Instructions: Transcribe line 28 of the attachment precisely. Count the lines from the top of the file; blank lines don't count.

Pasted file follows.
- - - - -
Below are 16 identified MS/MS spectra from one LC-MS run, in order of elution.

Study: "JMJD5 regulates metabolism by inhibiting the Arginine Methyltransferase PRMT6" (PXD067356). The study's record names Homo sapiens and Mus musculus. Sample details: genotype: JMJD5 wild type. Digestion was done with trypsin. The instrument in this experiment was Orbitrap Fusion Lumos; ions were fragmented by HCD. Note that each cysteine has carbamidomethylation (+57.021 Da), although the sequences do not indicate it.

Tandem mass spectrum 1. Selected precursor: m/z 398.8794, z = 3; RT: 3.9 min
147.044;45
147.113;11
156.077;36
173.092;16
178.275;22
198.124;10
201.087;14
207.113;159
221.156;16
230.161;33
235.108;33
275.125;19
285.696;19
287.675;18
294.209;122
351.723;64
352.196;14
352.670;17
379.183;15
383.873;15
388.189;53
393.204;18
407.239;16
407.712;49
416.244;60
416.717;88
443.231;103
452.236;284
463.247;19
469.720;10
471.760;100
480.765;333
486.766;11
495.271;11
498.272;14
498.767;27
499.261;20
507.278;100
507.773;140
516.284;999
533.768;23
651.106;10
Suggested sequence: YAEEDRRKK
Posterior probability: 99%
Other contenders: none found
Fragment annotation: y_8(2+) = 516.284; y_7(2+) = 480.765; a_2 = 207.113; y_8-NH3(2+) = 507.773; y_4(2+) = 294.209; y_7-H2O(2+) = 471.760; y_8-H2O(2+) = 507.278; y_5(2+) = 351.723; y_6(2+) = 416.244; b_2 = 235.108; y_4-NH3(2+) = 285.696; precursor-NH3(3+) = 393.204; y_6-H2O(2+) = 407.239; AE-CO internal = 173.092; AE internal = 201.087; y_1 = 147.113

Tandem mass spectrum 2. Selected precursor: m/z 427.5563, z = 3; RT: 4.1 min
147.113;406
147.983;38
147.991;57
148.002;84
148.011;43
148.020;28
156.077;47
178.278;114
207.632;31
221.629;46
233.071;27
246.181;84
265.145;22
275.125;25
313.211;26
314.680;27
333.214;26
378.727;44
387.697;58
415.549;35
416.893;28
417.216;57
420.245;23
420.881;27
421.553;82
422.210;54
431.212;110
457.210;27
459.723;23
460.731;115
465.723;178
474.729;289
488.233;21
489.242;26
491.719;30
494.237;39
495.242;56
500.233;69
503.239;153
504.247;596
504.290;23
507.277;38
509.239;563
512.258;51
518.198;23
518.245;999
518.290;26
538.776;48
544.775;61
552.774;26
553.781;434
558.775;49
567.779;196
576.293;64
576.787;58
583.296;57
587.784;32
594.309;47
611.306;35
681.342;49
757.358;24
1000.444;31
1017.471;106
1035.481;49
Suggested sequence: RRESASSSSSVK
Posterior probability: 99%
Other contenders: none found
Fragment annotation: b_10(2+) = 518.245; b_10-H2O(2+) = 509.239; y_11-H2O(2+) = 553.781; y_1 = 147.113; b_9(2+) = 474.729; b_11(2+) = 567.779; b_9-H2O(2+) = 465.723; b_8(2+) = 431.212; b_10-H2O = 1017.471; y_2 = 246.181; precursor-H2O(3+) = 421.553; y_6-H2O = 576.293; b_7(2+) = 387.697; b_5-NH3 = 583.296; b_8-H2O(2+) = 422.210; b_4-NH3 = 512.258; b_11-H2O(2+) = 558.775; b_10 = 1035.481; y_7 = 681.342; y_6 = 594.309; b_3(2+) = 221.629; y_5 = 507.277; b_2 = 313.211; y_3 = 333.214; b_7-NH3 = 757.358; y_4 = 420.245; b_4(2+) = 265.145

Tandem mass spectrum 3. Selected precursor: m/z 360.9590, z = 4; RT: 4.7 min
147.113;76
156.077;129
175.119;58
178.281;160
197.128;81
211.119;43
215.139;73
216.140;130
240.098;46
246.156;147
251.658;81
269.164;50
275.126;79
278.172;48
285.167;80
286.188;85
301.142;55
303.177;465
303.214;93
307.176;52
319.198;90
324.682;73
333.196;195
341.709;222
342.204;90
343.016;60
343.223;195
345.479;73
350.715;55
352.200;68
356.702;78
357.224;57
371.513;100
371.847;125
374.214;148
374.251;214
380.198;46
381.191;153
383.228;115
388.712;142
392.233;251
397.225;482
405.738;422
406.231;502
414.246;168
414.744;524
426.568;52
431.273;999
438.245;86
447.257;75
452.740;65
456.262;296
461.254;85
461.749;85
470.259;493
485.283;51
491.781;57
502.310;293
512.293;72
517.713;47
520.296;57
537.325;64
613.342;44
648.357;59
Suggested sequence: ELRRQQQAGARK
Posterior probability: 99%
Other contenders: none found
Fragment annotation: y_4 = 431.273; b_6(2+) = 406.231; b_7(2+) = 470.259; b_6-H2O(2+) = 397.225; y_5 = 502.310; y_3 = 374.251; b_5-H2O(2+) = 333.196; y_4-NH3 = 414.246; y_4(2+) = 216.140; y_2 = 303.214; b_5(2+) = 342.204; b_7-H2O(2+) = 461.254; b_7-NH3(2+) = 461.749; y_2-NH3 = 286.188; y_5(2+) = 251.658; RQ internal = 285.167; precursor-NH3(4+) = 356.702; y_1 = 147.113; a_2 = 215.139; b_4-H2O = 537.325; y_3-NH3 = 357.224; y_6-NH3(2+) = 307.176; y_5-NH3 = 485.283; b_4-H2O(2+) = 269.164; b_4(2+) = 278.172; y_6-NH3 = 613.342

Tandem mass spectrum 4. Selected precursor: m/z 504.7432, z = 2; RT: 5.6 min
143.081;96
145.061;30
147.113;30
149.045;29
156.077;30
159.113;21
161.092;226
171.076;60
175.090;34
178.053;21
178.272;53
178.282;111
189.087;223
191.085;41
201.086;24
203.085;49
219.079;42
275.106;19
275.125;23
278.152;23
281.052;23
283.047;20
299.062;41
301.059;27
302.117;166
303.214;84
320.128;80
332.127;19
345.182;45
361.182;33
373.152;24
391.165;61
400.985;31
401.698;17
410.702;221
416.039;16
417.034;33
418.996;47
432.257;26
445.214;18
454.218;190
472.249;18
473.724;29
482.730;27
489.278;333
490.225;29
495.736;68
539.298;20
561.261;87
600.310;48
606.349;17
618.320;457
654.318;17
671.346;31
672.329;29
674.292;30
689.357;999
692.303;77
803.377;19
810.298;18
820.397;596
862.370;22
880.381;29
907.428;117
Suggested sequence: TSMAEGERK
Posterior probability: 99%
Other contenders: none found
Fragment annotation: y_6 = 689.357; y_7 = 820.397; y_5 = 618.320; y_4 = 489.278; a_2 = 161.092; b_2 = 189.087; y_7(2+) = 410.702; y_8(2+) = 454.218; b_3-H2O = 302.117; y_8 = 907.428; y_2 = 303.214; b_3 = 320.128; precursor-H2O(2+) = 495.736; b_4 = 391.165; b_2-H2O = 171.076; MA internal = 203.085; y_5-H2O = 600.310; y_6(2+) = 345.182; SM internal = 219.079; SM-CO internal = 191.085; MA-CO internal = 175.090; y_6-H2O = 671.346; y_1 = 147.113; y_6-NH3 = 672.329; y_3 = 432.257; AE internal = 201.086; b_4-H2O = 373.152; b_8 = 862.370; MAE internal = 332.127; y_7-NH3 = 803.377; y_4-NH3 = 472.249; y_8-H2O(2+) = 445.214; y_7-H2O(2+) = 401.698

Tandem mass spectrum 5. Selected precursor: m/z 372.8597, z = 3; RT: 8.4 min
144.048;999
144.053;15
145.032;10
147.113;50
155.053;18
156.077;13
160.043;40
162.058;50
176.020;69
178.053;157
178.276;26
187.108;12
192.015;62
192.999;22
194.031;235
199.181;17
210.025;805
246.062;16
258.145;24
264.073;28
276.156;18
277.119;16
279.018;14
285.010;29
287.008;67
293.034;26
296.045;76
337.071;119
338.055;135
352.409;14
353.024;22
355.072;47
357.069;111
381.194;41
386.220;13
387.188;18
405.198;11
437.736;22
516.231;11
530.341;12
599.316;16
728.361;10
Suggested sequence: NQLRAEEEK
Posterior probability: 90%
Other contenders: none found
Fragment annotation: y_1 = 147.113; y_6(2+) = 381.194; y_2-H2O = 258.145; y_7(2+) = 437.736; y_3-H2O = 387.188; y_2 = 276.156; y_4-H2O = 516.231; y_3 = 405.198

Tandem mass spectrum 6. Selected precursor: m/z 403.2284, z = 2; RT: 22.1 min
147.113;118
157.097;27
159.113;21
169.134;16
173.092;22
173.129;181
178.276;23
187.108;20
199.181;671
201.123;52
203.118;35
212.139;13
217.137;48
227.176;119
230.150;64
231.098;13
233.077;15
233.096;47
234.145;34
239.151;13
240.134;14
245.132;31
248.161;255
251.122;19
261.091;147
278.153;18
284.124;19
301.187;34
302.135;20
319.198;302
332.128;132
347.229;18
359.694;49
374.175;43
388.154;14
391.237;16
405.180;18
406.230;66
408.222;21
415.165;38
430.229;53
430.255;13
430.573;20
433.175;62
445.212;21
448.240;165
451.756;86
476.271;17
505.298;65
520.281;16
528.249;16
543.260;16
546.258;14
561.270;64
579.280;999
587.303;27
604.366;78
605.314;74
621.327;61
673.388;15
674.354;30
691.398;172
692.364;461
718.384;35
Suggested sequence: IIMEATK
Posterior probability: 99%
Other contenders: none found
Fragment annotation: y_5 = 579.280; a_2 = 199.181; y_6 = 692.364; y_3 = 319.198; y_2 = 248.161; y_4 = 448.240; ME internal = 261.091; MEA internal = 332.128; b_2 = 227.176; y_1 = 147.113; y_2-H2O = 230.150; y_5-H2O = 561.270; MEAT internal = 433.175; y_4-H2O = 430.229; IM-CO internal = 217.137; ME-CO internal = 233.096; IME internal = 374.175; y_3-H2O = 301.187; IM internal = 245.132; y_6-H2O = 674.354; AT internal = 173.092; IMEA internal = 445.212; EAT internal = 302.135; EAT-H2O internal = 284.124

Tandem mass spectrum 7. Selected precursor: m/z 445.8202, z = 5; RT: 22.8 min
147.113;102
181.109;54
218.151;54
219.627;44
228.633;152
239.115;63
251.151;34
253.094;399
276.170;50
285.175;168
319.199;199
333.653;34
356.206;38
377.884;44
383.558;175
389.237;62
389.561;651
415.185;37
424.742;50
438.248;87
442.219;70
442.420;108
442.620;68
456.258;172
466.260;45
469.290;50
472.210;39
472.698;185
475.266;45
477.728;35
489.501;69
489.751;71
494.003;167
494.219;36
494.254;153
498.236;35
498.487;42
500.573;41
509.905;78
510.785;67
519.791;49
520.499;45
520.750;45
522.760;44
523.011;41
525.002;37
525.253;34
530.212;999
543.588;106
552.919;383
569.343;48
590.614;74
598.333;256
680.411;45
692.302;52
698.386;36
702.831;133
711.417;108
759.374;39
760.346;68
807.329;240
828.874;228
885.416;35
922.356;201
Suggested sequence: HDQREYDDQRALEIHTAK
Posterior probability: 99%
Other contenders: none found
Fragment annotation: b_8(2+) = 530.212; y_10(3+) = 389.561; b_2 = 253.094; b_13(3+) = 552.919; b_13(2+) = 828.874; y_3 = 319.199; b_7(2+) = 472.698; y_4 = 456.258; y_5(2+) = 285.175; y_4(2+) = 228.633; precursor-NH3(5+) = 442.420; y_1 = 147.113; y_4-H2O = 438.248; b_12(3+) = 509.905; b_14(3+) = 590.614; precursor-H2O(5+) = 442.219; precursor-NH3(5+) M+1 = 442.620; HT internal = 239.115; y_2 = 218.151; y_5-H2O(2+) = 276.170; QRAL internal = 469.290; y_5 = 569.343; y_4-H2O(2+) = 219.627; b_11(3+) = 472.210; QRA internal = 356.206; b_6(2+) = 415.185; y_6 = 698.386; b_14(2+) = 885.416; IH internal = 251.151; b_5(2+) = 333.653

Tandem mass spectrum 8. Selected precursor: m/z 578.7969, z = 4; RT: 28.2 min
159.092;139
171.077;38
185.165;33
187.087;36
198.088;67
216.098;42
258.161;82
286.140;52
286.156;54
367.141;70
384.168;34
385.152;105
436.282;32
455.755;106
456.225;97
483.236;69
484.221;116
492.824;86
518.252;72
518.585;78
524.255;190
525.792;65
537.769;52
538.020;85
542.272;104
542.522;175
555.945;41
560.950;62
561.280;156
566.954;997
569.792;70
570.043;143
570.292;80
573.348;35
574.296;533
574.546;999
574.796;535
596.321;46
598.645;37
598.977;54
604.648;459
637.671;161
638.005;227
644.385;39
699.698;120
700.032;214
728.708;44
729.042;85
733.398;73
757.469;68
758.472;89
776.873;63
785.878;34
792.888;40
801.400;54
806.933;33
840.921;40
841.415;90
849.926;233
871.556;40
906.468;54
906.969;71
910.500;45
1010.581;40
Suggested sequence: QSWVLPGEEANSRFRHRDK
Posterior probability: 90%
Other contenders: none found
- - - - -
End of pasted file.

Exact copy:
416.244;60